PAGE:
Test Suggests Face ID on iPhone 13 Doesn't Work After Screen Replacement By Third Party
Update: According to the video mentioned below, even if an iPhone 13 display is replaced with a genuine and original iPhone 13 screen, Face ID will stop working. In the video, the repair provider swapped two original iPhone 13 screens and in both cases, Face ID was inoperative after the new screens were installed. It seems to be the case that if the original screen is put back with the original iPhone 13, Face ID returns, ruling out the possibility of an improper installation.
If a customer gets their iPhone 13 display replaced by a third-party repair store or provider, such as those not licensed or affiliated with Apple through its Independent Repair Program, Face ID on the iPhone will no longer be useable.
Apple has long faced criticism for making it difficult for third-party repair stores and providers to fix and repair their products. Apple already displays a prompt for customers inside Settings that informs them that their display is a "non-genuine display," and a similar prompt for "non-genuine cameras" was introduced earlier this year.
Apple claims these prompts help inform customers that they aren't using genuine Apple parts and is part of its more comprehensive plan to ensure customer devices are only repaired and diagnosed by certified Apple technicians.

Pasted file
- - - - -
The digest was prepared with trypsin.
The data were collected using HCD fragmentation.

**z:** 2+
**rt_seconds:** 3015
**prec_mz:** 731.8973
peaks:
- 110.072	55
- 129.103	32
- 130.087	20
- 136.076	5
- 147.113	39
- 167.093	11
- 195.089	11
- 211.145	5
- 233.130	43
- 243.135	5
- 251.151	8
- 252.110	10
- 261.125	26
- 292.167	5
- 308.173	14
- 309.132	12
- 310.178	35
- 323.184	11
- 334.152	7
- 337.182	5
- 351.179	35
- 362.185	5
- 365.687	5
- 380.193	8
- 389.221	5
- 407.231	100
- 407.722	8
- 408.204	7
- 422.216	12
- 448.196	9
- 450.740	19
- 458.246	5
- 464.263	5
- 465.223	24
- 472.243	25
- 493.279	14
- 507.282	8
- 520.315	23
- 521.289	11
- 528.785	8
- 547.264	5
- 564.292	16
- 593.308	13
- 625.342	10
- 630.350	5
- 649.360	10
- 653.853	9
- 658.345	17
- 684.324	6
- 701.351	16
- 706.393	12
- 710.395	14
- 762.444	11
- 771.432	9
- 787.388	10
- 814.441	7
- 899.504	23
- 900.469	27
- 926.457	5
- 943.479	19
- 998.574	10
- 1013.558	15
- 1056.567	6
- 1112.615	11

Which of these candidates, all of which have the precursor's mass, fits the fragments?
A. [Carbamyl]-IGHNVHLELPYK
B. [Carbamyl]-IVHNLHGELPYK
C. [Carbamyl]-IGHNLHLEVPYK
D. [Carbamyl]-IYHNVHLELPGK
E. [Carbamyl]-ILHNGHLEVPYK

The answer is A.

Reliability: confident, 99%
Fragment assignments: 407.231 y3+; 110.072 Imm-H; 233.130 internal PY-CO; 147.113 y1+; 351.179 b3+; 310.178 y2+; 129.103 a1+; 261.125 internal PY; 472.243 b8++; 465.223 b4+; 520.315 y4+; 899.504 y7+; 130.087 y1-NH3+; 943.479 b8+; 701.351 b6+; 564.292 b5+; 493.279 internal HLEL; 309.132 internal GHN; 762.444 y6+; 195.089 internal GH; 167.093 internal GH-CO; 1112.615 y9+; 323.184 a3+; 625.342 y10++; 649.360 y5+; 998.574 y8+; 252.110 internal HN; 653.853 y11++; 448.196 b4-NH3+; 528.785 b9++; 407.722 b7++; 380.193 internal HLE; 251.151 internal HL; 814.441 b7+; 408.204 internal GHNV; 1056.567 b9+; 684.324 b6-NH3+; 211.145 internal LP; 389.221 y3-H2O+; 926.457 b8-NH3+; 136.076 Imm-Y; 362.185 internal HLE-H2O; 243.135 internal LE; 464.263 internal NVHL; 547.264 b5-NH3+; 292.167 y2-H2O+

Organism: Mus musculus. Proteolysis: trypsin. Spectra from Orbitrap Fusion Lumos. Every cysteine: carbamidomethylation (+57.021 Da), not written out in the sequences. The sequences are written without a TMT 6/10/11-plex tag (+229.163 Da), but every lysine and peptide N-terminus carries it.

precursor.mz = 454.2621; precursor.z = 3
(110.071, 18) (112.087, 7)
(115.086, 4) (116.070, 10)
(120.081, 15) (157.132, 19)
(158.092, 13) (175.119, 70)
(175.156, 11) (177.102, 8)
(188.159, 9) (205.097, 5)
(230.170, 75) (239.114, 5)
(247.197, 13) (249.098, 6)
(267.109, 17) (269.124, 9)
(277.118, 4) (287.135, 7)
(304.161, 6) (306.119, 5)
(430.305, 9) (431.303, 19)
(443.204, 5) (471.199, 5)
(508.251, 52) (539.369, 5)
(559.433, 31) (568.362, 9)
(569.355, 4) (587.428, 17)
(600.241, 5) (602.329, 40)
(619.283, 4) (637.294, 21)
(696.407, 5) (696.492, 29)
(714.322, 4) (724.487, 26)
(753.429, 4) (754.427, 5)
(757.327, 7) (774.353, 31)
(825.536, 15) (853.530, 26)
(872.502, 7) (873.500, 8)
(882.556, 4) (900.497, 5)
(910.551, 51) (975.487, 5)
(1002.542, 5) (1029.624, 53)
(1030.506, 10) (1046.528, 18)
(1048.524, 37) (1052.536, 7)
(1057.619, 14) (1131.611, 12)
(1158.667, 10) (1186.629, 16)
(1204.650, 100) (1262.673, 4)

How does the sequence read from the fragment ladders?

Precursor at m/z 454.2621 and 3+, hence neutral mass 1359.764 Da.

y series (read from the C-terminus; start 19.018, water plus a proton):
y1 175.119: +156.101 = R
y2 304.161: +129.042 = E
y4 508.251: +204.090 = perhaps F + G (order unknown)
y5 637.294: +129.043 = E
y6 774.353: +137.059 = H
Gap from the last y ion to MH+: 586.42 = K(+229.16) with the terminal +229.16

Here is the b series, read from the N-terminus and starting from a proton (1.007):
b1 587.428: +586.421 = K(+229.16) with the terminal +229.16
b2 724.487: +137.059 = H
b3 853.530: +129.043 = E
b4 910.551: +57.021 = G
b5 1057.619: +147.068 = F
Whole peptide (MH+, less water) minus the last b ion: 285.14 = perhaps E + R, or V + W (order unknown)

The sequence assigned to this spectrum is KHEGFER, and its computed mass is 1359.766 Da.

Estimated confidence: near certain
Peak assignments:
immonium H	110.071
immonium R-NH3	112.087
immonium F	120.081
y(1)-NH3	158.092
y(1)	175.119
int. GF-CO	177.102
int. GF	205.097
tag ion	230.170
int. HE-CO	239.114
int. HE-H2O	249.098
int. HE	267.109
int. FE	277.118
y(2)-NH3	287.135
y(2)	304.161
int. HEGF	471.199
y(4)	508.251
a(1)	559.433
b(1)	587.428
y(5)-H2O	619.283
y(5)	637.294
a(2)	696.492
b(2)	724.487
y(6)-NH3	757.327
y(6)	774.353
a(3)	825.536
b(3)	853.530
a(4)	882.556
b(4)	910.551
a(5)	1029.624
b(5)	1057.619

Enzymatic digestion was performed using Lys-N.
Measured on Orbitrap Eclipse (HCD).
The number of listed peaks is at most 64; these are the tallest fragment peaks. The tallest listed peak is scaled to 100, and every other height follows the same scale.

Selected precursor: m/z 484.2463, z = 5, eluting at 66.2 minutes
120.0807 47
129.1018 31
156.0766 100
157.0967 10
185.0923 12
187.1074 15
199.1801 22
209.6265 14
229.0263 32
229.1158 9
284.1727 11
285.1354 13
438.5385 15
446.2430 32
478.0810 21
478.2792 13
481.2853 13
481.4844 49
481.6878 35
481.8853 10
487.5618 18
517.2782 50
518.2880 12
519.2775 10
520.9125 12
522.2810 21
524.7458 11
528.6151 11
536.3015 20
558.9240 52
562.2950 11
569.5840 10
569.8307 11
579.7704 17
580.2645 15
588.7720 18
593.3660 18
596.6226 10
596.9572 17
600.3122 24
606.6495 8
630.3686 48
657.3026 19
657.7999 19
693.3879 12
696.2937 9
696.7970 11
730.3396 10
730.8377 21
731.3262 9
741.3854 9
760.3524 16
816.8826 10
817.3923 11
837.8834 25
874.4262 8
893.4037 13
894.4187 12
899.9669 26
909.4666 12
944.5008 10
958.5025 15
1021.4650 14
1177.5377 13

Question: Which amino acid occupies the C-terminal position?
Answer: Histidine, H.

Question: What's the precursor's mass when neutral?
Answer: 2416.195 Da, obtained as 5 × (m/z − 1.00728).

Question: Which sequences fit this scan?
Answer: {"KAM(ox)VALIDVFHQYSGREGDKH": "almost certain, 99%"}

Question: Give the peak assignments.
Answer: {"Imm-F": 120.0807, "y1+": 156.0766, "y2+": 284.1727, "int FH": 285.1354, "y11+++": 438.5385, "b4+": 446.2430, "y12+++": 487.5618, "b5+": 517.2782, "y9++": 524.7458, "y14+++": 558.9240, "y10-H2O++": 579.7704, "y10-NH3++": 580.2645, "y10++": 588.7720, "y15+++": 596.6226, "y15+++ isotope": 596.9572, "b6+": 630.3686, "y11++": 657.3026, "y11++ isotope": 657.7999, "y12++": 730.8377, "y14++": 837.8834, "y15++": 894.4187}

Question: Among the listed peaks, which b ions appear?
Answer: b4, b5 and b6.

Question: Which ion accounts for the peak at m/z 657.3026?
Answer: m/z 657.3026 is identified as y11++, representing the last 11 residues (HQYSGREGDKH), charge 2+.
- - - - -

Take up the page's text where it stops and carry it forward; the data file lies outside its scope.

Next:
With the iPhone 13 this year, Apple further makes it more difficult for customers to get repairs from third-party stores and providers. As discovered in a repair video, the iPhone 13 screen includes no components for Face ID to function, as all the parts for the TrueDepth system are housed in the iPhone itself.
Despite this, if an iPhone 13 display is replaced with a "non-genuine" or even a genuine, original iPhone 13 display, Face ID stops working, despite there seemingly being no hardware within the display itself needed for Face ID to function.
Important Display Message
Unable to verify this iPhone has a genuine Apple display.
Apple runs its own Independent iPhone Repair Program, which is designed to allow any company or third-party repair center to become an authorized Apple service provider only if they meet the requirements and go through the process.
Apple has expanded the program to more countries worldwide, but compared to fully independent third-party repair providers, authorized Apple outlets often have higher prices, longer wait times, and poor customer service. Companies and stores certified through Apple get access to genuine Apple parts, manuals, and device instructions, including information not available to third-party repair stores.
Given the lack of hardware reasoning for the iPhone 13's Face ID to no longer be usable after a third-party screen is installed, Apple could patch this via an iOS update if it's a simple iOS 15 bug. Keeping in mind its past efforts to consolidate iPhone repairs to only stores and centers it chooses to consider "authorized," however, this is unlikely to be a mistake and will only further fuel the Right to Repair movement. We've reached out to Apple for comment.